"One way to improve a screenplay is to find a way to look at it from another viewpoint – whether the story is to be optimistic or pessimistic. If we take the notion of optimism versus pessimism and look to Aristotle, we can come up with a truly original ending for our scripts. Aristotle defined a "reversal" as being a plot change by which the action veers round to its opposite. According to Aristotle, the best reversals are caused by the main character’s recognition of something that causes the reversal, so it doesn’t come out of left field, that is, it must be subject to the boundaries of probability or necessity. The reversal arises out of the recognition of something that could have been seen before, but was not. This is where we reach those edges of boundaries that will help you find that original twist you were looking for.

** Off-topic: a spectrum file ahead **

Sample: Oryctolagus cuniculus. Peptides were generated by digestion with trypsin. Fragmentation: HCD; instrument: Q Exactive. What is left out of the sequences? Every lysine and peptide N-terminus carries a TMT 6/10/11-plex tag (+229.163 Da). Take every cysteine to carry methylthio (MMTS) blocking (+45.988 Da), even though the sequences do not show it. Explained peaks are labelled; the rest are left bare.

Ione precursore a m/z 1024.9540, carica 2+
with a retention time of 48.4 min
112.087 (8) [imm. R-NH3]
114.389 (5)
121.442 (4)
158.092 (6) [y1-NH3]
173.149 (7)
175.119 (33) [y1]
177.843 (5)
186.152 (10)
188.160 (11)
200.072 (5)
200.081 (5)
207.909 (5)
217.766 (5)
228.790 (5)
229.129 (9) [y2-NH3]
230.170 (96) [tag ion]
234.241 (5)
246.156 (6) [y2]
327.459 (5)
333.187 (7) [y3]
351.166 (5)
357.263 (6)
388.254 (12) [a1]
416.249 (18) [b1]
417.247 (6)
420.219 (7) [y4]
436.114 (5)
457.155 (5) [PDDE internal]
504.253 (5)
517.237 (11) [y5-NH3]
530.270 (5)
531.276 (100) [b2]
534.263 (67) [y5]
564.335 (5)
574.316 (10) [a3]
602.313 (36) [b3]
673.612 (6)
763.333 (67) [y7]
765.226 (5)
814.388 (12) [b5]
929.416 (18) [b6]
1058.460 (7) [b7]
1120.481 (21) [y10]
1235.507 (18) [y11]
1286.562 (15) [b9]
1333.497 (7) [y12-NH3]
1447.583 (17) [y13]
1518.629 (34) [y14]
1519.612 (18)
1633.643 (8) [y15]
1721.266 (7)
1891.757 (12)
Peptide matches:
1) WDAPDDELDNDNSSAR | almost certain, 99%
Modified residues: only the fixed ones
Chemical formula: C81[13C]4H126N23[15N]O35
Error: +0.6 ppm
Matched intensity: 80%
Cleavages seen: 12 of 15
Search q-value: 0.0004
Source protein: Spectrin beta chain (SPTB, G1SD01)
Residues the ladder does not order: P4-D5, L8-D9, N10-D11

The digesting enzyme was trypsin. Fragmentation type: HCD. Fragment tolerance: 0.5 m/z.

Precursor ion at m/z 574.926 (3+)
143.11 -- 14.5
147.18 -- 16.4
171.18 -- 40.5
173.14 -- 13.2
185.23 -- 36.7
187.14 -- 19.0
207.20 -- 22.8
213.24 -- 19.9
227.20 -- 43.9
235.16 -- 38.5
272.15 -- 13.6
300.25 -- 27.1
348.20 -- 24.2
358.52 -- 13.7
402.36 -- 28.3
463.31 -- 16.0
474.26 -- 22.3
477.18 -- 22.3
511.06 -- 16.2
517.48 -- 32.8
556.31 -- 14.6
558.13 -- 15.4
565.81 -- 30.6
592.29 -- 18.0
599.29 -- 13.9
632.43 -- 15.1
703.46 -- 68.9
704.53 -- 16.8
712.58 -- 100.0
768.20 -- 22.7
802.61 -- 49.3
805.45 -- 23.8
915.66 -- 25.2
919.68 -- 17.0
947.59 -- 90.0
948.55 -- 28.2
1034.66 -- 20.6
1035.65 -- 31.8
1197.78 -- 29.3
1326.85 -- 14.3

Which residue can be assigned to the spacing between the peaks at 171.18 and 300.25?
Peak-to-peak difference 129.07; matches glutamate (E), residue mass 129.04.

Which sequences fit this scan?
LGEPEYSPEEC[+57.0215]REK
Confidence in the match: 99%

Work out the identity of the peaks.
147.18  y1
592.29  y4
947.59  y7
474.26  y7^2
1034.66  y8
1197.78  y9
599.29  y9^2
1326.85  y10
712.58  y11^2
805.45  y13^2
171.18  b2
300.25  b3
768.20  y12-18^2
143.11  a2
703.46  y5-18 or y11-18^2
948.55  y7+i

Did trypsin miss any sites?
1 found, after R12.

One of the cornerstones of my method is the use of the main character’s personality to drive the plot. An example of recognition and reversal occurs in The Line Of Fire. This is Frank Horgan’s (Clint Eastwood) recognition that the field office number is an anagram, and that unraveling a different anagram can reveal the secret of the would-be assassin’s identity. We have been directed towards a pessimistic ending – that is, it’s been set up in Act I that Frank won’t catch Leary (John Malkovich) in time, and Act 2 has furthered this expectation, but this recognition of the anagram is what allows for the reversal to create the opposite outcome in the third act. Frank has gone from being pessimistic to being optimistic.
Another example of recognition and reversal occurs in The Usual Suspects, in this case, the reversal is of the audience’s expectations. It is the audience’s optimistic belief that "Verbal" (Kevin Spacey) is innocent that allows us to enjoy the reversal when he’s revealed by his limp to be the perpetrator, and not the victim. We have gone from being optimistic to being pessimistic."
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The Open Road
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